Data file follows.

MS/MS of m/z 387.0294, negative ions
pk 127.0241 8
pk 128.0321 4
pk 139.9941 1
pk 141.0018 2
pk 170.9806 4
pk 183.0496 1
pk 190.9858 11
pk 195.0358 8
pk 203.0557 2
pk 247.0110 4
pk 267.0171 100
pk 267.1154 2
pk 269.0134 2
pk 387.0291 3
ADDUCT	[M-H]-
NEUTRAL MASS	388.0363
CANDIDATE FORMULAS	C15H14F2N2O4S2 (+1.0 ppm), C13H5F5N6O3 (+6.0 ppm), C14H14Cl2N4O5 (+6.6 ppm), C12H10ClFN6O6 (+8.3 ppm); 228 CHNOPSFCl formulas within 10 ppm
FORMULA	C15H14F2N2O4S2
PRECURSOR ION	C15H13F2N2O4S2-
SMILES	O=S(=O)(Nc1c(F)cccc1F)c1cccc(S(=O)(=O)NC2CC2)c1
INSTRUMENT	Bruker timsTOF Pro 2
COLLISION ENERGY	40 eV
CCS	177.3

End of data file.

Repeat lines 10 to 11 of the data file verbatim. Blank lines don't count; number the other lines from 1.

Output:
pk 203.0557 2
pk 247.0110 4